2002: Superintendent News - Wetting agents help water infiltrate dry areas
Wednesday, November 2, 2011
By Tamson Yeh, Ph.D.
The popularity of wetting agents comes and goes, but for a golf course manager with a tough, highly variable site where the clientele expects consistent high quality, it can be a job or no-job situation.
Wetting agents are surfactants that increase the surface area for water to easily move on, thereby increasing its spreading and penetrating power. Many materials are used as wetting agents, including long chain alcohols, petroleum sulfonates, acid sulfates, sulfonated aromatic derivatives and esters of fatty acids.
Wetting agents are used as spreader stickers during pesticide application and to clean out spraying equipment afterward. But their widest use on the golf course is in the treatment of localized dry spots, which can be caused by natural variability in the soil, by fairy ring fungus or by compaction. When soils become dry past a certain point, organic acids in the soil will dry in a hydrophobic layer around the particles – water will bead up and not spread through this layer, but runoff.
The same thing happens in a thick thatch layer that dries out past a certain point. Basically, you have a molecular traffic jam – the road is closed and the water must detour. These localized dry spots can burn out quickly and make life a living hell for a superintendent who is trying to get water back into the system. The wetting agent changes the hydrophobic nature of these areas into a hydrophilic one – allowing water molecules again to spread through the dry spots by having their charges cling to both the soil particles and to each other.
A great example of the practical uses of a wetting agent on a regular basis would be a golf course on a heavy clay subsoil covered with extremely variable depths (1.5 inches to more than 8 inches in one small area) of slightly more friable topsoil also containing large amounts of clay. A course like this is found about 12 miles from my office. To my understanding, the chief complaint of the clientele is the quality of turf and playability after watering. Because of the uneven quality of the topsoil and the consequent rooting depths, automatic irrigation is inadequate for consistent quality. Areas with shallow depths of topsoil and shallow root systems dry out much faster than areas with deeper levels of topsoil, deeper roots systems and more stored water in the soil.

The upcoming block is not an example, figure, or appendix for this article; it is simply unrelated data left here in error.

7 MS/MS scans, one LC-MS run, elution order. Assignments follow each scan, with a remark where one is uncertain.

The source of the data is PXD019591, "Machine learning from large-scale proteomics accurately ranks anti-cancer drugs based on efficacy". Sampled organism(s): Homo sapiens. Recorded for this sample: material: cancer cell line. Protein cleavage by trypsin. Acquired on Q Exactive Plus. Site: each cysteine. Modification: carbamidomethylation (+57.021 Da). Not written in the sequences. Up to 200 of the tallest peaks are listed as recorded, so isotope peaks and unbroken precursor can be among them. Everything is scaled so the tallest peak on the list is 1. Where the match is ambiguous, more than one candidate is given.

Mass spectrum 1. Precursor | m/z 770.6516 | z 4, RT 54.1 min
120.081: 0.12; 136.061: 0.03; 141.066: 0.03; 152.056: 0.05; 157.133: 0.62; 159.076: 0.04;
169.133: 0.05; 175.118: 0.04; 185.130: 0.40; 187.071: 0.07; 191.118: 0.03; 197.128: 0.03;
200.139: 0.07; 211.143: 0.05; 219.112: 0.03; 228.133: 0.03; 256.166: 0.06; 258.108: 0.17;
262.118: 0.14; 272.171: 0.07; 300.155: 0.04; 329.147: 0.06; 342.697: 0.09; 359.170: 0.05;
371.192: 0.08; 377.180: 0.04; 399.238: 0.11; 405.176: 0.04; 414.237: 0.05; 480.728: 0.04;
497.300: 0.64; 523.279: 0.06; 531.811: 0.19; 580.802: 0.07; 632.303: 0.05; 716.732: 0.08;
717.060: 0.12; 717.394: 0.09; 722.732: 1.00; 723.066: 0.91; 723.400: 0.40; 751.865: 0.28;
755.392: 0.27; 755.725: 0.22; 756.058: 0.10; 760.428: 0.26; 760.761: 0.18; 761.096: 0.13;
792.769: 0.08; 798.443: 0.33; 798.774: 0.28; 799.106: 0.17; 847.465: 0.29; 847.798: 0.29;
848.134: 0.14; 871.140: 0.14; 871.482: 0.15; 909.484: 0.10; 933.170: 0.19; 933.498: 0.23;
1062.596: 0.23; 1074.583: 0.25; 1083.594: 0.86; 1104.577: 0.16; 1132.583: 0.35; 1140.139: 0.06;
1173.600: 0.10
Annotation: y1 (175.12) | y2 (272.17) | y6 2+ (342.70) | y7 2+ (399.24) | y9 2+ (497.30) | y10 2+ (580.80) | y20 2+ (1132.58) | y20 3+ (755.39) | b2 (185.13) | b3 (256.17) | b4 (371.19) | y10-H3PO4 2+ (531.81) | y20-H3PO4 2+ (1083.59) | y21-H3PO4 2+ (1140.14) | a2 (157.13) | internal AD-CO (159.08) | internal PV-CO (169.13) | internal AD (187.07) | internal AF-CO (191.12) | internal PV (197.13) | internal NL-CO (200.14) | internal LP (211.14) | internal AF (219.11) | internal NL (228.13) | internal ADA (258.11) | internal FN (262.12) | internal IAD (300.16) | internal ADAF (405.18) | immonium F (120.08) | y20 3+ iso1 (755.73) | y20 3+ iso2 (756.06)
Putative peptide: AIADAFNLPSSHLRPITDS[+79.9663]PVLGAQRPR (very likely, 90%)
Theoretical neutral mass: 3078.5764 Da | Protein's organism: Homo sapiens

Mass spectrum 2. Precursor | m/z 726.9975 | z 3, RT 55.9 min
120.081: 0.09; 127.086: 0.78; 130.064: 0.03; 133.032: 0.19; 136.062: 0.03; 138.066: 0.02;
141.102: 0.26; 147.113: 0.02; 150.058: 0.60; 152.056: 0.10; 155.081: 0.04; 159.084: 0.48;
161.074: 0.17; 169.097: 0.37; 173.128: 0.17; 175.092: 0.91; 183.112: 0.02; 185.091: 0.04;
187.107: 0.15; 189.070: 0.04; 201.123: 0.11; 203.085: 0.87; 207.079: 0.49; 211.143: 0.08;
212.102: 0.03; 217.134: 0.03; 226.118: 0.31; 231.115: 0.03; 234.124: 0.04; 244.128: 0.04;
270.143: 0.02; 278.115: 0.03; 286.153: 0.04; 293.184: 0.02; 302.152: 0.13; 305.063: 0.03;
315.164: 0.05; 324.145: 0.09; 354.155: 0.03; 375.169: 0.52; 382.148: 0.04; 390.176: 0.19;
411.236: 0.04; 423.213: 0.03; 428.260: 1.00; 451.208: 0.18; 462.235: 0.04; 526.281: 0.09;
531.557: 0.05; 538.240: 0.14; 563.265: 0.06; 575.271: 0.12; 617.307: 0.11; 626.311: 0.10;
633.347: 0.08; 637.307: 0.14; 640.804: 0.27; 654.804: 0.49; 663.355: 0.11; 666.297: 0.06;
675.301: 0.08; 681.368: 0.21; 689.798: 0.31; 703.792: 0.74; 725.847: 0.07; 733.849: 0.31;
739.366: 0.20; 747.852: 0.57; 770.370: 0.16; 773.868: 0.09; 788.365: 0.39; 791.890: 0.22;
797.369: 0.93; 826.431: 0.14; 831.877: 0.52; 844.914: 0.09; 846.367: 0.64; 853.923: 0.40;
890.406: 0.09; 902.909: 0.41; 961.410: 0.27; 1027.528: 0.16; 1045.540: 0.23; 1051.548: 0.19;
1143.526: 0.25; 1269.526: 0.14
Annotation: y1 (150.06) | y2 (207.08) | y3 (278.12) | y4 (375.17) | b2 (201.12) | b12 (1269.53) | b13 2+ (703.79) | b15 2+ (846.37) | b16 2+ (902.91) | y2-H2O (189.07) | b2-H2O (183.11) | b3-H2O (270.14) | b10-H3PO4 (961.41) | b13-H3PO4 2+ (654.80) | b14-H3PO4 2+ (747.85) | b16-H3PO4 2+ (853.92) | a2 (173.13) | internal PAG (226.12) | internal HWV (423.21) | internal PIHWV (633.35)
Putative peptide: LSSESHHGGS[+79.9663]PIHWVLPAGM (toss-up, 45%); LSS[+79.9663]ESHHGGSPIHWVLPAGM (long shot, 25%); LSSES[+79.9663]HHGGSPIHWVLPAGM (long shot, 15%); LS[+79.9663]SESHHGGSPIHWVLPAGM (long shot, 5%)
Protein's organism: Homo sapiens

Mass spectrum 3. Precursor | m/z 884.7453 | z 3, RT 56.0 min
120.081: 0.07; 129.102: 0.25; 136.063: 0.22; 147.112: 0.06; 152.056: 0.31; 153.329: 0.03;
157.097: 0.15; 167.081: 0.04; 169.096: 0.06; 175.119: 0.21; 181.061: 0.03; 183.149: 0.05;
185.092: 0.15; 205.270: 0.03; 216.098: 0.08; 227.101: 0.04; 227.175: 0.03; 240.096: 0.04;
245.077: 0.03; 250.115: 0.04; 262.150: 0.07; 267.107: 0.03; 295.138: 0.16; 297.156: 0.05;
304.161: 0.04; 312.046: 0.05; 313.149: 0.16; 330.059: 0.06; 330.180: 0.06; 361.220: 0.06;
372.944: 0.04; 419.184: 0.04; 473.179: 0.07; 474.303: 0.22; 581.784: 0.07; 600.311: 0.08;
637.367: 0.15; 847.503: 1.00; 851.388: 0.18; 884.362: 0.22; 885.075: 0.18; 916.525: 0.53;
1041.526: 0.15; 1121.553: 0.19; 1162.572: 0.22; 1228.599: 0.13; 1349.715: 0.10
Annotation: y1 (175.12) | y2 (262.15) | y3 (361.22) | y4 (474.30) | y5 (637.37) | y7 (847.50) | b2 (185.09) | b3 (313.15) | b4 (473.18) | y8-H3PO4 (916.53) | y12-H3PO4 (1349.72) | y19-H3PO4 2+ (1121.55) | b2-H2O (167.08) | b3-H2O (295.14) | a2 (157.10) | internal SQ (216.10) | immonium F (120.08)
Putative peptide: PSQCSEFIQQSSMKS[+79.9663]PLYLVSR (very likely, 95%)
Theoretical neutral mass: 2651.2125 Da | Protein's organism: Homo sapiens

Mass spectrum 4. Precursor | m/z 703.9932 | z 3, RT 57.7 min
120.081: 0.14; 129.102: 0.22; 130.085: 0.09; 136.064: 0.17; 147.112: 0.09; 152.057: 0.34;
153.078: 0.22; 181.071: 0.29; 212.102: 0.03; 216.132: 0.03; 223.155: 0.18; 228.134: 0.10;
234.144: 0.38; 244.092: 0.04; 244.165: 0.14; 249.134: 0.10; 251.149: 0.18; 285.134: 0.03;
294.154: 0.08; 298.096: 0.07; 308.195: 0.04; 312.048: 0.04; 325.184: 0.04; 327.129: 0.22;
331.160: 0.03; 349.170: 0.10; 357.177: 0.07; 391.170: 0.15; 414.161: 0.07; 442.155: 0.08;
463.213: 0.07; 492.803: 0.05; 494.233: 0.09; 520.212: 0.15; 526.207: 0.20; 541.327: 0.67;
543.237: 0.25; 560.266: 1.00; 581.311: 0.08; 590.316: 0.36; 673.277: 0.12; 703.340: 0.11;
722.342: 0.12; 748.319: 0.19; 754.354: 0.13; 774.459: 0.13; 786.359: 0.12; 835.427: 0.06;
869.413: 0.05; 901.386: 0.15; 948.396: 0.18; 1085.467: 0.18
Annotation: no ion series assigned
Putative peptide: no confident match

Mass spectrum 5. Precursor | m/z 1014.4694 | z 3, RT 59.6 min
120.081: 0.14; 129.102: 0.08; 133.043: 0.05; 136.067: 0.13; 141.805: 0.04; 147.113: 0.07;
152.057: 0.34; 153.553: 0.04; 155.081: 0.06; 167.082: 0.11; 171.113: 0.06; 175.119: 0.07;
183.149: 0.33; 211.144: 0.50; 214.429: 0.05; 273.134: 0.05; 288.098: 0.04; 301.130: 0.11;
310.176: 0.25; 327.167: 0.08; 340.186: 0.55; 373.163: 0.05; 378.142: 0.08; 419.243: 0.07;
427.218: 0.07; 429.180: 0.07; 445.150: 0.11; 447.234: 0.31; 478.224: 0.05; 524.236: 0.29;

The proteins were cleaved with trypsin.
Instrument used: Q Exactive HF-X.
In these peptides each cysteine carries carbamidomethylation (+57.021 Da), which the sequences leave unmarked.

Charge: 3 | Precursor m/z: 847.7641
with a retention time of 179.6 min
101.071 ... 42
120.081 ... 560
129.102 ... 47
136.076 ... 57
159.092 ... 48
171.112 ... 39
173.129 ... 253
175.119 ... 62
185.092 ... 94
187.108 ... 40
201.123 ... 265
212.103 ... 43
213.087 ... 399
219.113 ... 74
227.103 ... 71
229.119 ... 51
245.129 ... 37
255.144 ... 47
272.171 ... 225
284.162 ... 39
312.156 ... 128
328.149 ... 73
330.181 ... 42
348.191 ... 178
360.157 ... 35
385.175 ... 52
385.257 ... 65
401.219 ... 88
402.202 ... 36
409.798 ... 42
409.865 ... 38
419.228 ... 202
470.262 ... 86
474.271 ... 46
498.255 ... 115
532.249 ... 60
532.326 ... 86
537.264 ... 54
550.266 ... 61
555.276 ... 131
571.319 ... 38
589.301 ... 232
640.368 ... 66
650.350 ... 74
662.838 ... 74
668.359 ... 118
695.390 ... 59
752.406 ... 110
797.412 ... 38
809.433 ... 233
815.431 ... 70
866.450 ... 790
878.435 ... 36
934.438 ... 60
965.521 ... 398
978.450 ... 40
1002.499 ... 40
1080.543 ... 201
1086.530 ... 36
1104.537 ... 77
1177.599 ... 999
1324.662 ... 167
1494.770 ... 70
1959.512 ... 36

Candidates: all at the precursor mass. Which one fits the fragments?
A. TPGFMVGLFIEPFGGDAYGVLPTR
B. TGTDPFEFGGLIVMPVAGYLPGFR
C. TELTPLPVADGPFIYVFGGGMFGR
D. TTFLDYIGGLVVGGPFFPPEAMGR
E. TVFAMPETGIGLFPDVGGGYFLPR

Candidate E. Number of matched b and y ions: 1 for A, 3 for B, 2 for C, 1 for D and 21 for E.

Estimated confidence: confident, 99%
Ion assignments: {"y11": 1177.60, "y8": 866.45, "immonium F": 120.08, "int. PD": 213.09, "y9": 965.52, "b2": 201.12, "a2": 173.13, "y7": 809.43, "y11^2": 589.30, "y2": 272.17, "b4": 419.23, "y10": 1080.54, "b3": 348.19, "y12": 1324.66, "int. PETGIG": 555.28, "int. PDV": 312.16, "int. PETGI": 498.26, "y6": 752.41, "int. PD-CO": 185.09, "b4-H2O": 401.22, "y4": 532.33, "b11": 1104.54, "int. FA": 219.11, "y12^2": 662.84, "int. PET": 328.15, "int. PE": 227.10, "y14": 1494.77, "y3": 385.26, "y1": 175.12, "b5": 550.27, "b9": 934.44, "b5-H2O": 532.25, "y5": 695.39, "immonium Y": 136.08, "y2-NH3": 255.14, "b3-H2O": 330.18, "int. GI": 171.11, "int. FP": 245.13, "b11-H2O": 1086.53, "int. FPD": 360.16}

Compounding this problem is that if you water to suit the areas with shallow roots, other areas become boggy and unplayable, and you get turf decline and death because of saturated soil conditions. If the turf is watered on the basis of areas with deeper topsoil profiles, then shallow areas burn out. Clay soils, once they become very dry, are extremely difficult to rewet, resulting in an adobe brick effect. As the soil dries, cracks form, causing fingered flow of water when it is applied around large chunks of impervious clay soil. This was evident in several soil plugs I examined from this site. Further problems with soil and water infiltration result from the hilly topography of the course. When irrigation water or rainfall hits thinned turf, fine particles of soil wash out of those areas or are splashed up, resulting in runoff that can carry these fine particles to lower areas of the course, where they pack in between larger soil particles so that you essentially “Scotchgard” the soil surface. This makes it difficult for water and air exchange around the roots, resulting in poor turf quality.
In order to alleviate the situation without completely renovating the course, there are several slow but effective means of remediation. In the areas with the greatest variability of topsoil depth, a wetting agent used at the highest recommended rate on a consistent basis may improve wetability of the soil, requiring less water. This reduction in irrigation will benefit areas that become saturated when irrigation is geared toward shallower spots that burn out easily.
Research has shown that almost twice as much water is required to rewet untreated soils as those treated with the appropriate amounts of a wetting agent. This is merely an aid, not a cure. Better distribution and absorption of added water also will limit the presence of moss and algae, as well as the intrusion of annual bluegrass, whose shallow root system depends on the presence of large amounts of free water in the upper 2 inches of soil.
By reducing fingered flow of water, you will make the playing surface more even and firm, which should please golfers, not to mention the makers of wetting agents.